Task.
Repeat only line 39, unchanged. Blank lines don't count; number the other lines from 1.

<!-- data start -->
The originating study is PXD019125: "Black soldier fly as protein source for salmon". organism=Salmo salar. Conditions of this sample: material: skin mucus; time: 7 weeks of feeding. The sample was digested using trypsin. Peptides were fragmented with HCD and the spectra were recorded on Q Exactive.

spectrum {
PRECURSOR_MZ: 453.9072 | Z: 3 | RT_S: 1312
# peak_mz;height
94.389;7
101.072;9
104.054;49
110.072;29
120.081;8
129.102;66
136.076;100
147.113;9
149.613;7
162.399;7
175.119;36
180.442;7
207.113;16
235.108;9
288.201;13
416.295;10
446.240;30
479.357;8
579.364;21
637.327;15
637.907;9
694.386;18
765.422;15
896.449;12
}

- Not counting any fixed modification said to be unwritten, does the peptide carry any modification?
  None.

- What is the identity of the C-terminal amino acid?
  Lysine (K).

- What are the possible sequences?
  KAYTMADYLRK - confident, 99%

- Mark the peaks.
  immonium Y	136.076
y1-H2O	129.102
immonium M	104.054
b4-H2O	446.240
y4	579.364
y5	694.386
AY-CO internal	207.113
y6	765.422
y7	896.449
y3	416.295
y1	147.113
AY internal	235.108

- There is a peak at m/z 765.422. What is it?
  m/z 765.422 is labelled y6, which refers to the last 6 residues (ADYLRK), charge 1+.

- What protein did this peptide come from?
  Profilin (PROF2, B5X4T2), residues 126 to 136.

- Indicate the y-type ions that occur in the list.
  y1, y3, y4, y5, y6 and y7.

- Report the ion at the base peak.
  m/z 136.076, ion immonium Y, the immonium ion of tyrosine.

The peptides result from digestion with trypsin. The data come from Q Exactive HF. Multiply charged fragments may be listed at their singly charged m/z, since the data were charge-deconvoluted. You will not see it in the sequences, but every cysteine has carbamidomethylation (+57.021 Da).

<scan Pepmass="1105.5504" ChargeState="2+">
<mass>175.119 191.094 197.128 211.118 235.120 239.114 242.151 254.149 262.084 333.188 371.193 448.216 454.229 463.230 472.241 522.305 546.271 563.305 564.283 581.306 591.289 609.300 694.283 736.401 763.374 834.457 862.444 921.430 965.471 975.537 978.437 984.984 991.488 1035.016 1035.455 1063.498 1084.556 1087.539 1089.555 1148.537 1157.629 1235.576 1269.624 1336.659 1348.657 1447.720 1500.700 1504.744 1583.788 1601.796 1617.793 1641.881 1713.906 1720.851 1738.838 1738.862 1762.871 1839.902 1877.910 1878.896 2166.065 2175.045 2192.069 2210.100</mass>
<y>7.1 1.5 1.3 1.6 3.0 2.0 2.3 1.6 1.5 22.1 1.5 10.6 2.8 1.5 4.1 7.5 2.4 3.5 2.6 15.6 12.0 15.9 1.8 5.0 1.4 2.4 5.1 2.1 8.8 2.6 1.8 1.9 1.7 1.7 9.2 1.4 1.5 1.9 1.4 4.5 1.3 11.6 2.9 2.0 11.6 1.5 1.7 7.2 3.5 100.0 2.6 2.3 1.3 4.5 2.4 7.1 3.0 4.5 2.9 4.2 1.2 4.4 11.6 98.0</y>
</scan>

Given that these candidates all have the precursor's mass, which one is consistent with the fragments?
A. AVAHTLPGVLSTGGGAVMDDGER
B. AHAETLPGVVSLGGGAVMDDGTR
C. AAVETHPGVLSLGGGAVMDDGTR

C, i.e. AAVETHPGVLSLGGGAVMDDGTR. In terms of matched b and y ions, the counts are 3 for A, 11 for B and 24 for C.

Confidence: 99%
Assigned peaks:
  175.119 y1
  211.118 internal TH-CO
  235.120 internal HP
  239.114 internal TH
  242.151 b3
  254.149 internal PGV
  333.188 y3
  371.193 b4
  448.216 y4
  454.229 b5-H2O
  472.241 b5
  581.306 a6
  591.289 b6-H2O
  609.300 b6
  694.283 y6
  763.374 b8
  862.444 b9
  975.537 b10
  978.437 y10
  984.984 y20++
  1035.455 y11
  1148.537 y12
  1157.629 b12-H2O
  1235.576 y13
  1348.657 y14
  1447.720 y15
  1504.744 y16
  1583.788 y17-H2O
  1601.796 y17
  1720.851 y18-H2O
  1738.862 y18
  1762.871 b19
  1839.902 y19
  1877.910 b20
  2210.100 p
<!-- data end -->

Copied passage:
immonium M	104.054